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Albert Oehlen - Musee d'Art Moderne de la Ville de Paris

Albert Oehlen, 55, enjoys a famous reputation. His paintings are in the best auctions and the prestigious Taschen published recently a luxury monograph to his glory. He said there is "abstract painter living most inventive" today - which is no small praise. It belongs to the second generation of German painters after the war. The first was that of very large, Baselitz, Polke and Richter. Polke is Professor of Oehlen at Hamburg in the late 1970s. His biography is full of this kind of details. 1972, he met Jörg Immendorff. In Hamburg in 1977, he met Martin Kippenberger, with whom, a decade later, he moved to Seville, the time of a year of painting together. However Immendorff Kippenberger and have become historical figures, the first for his vehement political painting, the other for pushing the eclectic styles and references to its height - which makes him one of the heroes of post-modernism.  The latter term is appropriate to Albert Oehlen, like his brother Markus, also a painter. He accepted without hesitation. His recent paintings, he said, "similar to action painting and are not. They could not have been done forty years ago. Why? Because they do not understand without the memory of minimalism, which came after the action painting. The reports out of season, "is what interests me," he said, ruling out any interpretation or psychological biography. A recurring word in his remarks, "painting". "That's what I love painting in oil, what I liked from the beginning." The idea, if hackneyed in France, the "death of painting", the revolt: "This is absolutely false. There are always new things to find." To prove his exhibition at the Musée d'Art Moderne in Paris confronts forty works of painting of the 1980s a series of 2008 Fingermalerei, finger paints. It responds to a "general idea": "Working with elements from the publicity." Where appropriate, these images have been stuck on the white canvas or transferred by printing. Oehlen and then painted these images with his hands to be as close as possible to the paint. "The first time is crucial. In proportion as that in savagery and cowardice. If it's a bad day, you can see it quickly." Alone, without an assistant, he works well over three or four canvases simultaneously, all large format. The presence of posters reminiscent of early paintings of Rauschenberg's combines of the 1950s. The digital sketches evoke Twombly. So many American references qu'Oehlen acknowledges having been important to him. But he holds back in the history of painting, less sensitive to the critical significance of these artists. In this, it is logical with himself and with his work, he considers "art for art". The expression is correct, including its limitations. Oehlen plays chromatic effects and heterogeneity with stylistic skill. He skillfully combines parts photographic figurative and gestural choreography in loops and scratches. The large canvases in obviously increases the visual effectiveness. Remains a painting that was intended as histories of painting and pictorial processes retreats into a confined space. She can seduce a moment, but is not meaningful or emotions.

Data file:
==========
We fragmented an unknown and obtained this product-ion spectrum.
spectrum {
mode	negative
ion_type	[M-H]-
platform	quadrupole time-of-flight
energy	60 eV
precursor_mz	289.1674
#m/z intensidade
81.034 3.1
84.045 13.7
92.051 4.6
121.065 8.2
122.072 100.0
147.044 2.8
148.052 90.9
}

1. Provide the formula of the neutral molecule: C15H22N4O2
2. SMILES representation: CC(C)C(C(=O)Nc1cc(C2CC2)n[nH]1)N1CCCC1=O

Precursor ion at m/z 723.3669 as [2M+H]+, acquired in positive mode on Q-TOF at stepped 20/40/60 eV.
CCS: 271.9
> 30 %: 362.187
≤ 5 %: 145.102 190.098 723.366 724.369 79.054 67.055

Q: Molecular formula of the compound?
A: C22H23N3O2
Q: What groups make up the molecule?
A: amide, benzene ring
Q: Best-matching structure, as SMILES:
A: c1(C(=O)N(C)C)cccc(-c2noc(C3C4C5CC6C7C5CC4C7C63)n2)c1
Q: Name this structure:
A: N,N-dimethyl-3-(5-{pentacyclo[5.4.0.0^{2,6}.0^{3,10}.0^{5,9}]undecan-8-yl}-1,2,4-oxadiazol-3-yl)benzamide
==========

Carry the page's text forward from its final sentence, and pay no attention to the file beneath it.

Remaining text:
"Albert Oehlen Reality-abstract" at the Museum of Modern Art in the City of Paris, 11 Avenue du President Wilson, Paris 16e. From Tuesday to Sunday from 10 am to 6 pm. Until January 3, 2010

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